November 28, 2012 / 6:40 AM / 7 years ago

Nikkei hits 1-week closing low, hit by profit-taking on exporters

* Buying may have peaked out - analyst
    * Nikkei breaches support level of 5-day moving average
    * Nikkei slips 1.2 pct and Topix down 1.3 pct
    * Nikkei has rallied nearly 7.5 pct over past two weeks

    By Ayai Tomisawa
    TOKYO, Nov 28 (Reuters) - Japan's Nikkei average hit a
one-week closing low on Wednesday as exporters fell on their
perceived loss of profitability from a rising yen, with
investors also disappointed at an apparent lack of progress in
the U.S. fiscal standoff.
    Exporters, notable gainers over the past two weeks, lost
ground on profit-taking after the dollar dropped below 82
yen, with Toyota Motor Corp, Honda Motor Co 
and Canon Inc down between 1.6 and 3.1 percent.
    Comments by U.S. Senate Majority Leader Harry Reid on
Tuesday over the lack of progress among Democratic and
Republican lawmakers to reach a deal to avoid a year-end 'fiscal
cliff' fanned investors' concerns. 
    "Buying may have peaked out, as there is a combination of
reasons to pull back," said Toshihiko Matsuno, a senior
strategist at SMBC Friend Securities. 
    "While looming concern about U.S. fiscal problems has been
on the back of people's minds, there is a sense of caution on
the BOJ's stance on monetary policy."
    The Nikkei dropped 1.2 percent at 9,308.35,
breaching a support level of 5-day moving average at 9,341.98.
    The Nikkei has rallied 7.5 percent over the past two weeks,
as the yen has weakened sharply on expectations main opposition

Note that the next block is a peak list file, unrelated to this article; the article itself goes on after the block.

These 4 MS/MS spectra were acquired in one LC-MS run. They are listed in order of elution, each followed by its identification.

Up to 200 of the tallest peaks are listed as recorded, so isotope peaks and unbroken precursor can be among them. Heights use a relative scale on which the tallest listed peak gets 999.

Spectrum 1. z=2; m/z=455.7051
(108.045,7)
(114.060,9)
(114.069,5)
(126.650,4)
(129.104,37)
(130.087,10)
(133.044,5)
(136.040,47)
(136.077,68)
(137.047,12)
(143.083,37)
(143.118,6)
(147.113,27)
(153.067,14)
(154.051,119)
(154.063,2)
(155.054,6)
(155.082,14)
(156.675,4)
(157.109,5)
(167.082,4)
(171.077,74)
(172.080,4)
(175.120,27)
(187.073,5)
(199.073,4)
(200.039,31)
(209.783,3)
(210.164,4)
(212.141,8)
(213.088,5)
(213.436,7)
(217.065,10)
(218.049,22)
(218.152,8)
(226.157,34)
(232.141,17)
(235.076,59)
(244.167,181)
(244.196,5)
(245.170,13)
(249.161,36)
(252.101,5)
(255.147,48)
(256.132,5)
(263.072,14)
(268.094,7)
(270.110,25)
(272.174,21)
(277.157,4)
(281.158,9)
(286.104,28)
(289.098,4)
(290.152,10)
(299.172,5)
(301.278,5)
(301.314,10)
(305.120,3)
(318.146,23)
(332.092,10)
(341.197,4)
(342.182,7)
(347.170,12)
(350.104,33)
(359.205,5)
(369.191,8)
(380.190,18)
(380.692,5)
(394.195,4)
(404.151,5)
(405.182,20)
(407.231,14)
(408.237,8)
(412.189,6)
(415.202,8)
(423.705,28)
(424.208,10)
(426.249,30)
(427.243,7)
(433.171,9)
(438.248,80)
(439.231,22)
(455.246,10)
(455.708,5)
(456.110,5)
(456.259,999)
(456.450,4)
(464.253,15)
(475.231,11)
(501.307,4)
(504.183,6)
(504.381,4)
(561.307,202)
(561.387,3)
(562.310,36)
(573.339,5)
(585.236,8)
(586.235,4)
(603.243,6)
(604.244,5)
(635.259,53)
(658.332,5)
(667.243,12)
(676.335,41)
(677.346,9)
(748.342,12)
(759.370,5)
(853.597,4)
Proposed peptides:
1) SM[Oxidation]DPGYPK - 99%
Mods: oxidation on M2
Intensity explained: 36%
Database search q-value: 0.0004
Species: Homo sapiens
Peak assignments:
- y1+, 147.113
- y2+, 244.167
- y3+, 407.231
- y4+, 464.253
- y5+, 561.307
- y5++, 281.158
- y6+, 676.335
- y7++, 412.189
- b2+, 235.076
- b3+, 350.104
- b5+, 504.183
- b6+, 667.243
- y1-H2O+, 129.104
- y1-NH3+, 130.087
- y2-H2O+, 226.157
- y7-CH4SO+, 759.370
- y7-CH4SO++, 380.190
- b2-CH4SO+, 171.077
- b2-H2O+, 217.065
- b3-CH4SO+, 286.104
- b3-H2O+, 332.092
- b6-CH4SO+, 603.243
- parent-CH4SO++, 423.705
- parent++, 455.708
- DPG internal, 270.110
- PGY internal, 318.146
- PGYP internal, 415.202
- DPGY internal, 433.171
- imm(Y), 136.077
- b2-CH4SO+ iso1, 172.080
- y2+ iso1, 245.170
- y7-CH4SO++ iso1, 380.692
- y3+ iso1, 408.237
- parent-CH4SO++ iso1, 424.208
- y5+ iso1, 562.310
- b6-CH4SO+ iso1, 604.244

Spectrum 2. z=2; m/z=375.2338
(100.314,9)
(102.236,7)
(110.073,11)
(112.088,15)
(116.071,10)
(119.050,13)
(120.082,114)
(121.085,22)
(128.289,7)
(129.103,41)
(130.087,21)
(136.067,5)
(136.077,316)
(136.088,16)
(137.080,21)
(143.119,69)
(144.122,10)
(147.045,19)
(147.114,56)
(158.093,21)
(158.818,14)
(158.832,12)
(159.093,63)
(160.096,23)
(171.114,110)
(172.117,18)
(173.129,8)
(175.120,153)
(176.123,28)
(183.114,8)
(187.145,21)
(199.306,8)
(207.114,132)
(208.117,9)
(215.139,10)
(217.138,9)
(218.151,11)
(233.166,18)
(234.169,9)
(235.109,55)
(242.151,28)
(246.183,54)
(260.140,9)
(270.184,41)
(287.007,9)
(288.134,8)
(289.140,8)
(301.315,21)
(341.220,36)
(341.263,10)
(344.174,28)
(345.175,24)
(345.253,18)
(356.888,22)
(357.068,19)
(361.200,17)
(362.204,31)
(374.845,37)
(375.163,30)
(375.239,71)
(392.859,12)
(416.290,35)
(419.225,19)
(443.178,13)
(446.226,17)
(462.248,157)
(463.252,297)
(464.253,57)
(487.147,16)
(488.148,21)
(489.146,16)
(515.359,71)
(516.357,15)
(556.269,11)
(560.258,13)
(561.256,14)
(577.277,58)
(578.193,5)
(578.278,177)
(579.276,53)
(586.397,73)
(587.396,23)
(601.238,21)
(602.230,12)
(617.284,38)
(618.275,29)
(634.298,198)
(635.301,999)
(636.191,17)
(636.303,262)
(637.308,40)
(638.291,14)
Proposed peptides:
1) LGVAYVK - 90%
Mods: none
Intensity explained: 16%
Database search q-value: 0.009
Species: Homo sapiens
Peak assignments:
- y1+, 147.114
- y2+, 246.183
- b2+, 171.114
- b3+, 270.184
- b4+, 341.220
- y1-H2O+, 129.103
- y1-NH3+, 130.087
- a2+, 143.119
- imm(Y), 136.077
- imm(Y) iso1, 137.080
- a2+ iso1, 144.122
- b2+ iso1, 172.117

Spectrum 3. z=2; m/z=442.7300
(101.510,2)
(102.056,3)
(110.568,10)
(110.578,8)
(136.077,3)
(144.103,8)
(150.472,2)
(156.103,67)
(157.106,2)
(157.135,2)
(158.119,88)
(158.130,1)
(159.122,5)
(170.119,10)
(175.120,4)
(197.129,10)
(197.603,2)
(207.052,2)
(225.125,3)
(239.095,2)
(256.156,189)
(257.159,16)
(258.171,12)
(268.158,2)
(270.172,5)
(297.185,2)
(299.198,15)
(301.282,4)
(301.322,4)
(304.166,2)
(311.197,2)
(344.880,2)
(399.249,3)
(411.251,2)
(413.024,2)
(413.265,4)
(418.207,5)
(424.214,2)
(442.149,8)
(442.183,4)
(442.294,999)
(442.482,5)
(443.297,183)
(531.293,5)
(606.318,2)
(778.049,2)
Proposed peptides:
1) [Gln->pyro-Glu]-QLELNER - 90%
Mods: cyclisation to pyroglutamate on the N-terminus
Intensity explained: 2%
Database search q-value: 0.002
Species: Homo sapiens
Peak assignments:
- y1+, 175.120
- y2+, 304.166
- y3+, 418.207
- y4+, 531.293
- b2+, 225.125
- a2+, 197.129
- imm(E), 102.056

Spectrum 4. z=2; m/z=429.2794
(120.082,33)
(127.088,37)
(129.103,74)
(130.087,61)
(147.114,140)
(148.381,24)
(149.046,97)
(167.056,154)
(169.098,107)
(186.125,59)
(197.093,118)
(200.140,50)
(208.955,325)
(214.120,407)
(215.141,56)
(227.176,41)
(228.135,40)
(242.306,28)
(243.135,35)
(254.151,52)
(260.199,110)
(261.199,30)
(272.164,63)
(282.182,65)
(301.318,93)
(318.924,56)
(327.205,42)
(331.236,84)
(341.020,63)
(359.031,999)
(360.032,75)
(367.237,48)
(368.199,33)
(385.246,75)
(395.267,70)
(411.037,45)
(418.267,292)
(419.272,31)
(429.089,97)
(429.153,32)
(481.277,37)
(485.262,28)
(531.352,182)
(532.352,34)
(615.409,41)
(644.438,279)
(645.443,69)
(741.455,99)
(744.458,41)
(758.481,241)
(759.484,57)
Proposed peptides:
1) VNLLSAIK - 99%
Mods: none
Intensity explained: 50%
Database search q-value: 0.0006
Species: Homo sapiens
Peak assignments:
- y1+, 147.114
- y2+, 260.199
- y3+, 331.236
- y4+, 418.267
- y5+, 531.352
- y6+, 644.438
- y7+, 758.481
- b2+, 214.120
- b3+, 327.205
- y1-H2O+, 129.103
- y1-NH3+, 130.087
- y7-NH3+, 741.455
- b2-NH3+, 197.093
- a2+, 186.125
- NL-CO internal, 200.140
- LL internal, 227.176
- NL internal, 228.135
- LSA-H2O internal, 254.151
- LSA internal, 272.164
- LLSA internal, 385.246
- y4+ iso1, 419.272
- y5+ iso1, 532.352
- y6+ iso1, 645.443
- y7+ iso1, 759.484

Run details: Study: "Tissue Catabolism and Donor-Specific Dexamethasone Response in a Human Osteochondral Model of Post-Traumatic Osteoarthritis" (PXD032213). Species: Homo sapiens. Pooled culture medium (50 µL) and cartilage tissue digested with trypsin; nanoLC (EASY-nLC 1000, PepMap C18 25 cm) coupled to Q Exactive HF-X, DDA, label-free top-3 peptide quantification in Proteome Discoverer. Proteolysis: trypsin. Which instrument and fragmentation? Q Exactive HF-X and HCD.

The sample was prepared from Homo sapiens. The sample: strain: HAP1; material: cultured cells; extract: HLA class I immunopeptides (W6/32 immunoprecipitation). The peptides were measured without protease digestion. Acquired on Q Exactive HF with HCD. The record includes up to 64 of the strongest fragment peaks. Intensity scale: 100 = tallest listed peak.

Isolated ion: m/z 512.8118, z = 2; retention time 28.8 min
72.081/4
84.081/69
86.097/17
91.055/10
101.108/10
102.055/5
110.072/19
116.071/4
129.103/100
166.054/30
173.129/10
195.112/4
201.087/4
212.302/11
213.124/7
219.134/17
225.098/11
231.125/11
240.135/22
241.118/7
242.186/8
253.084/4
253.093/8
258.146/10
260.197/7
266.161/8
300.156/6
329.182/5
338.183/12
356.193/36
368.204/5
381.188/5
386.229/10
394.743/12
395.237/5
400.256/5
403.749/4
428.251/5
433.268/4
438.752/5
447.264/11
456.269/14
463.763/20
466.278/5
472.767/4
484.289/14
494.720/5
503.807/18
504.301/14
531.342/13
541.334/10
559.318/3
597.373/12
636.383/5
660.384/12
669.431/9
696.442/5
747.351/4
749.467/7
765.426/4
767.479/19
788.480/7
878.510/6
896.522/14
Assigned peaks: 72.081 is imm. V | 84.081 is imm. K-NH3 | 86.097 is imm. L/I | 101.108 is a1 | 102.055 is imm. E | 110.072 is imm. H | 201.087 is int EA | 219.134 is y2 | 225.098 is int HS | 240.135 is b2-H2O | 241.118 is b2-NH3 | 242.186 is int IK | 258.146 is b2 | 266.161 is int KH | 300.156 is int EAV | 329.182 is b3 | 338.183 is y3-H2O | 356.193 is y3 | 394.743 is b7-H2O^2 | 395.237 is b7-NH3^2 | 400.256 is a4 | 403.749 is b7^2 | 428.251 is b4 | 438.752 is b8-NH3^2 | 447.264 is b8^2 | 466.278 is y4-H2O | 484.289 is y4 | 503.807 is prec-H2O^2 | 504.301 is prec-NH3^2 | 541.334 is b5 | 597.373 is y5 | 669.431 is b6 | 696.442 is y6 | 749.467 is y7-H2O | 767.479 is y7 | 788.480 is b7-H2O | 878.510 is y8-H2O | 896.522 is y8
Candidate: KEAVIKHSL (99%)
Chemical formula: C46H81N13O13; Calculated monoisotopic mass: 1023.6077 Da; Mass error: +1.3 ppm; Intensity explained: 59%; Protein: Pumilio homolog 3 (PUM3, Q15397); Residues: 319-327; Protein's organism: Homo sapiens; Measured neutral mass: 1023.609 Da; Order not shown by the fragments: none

leader Shinzo Abe will win a Dec. 16 election and increase
pressure on the central bank to reverse the country's persistent
    Abe has pressed the Bank of Japan to take more extreme
monetary easing steps, weakening the yen to a 7-1/2-month low of
82.84 against the greenback on Nov. 22. The Japanese currency
was quoted at 81.89 yen to the dollar on Wednesday.
    Traders said that while some of his calls for easy monetary
policy seem possible, his demands are getting bolder and such
demands as foreign bond buying and an inflation target of 2
percent are unrealistic.
    "The Abe trade is probably over," a dealer at a foreign bank
said. "The yen was triggering a lot of buying. People shifted
out of domestic into FX-sensitive names. That trade is almost
over as the FX is stalling at around 82 (yen to the dollar)."
    The trader said investors were facing a dilemma whether to
chase the market higher or move back into defensive stocks,
which are less affected by slowing global growth.
    He nominated medical equipment maker Nihon Kohden Corp
, up 0.5 percent, as one firm with defensive qualities
as well as robust growth potential.
    While short-term corrections are possible, some analysts see
a further rise before the end of the year.
    The Nikkei is up 10.1 percent this year, trailing an 11.2
percent rise in the U.S. S&P 500 and an 11.6 percent gain
in the pan-European STOXX Europe 600 index. 
    "The current situation is based on expectations that Japan
may change under the next government," said Hisao Matsuura,
equity strategist at Nomura Securities, noting that the market
is still subject to short-term fluctuations.
    "We can expect a steady rise after (the election)," he said,
adding that Nomura had a year-end Nikkei target of 9,500, 2.1
percent above Wednesday's closing levels.
    Notable gainers included social gaming company DeNA Co Ltd
, a widely-held stock, which climbed 0.7 percent after
Morgan Stanley MUFG lifted its price target, citing strong
overseas growth potential.
    The brokerage, however, cut the price target of DeNA rival,
Gree Inc. The stock dropped 3.2 percent.  
    The broader Topix fell 1.3 percent to 771.39 in
relatively light trade, with 1.73 billion shares changing hands,
down from Tuesday's 1.99 billion and last week's average of 1.95
    In terms of valuations, Japanese stocks carry a 12-month
forward price-to-earnings of 12, slightly cheaper than the S&P
500's 12.5 but more expensive than the STOXX Europe 600's 11,
data from Thomson Reuters Datastream showed.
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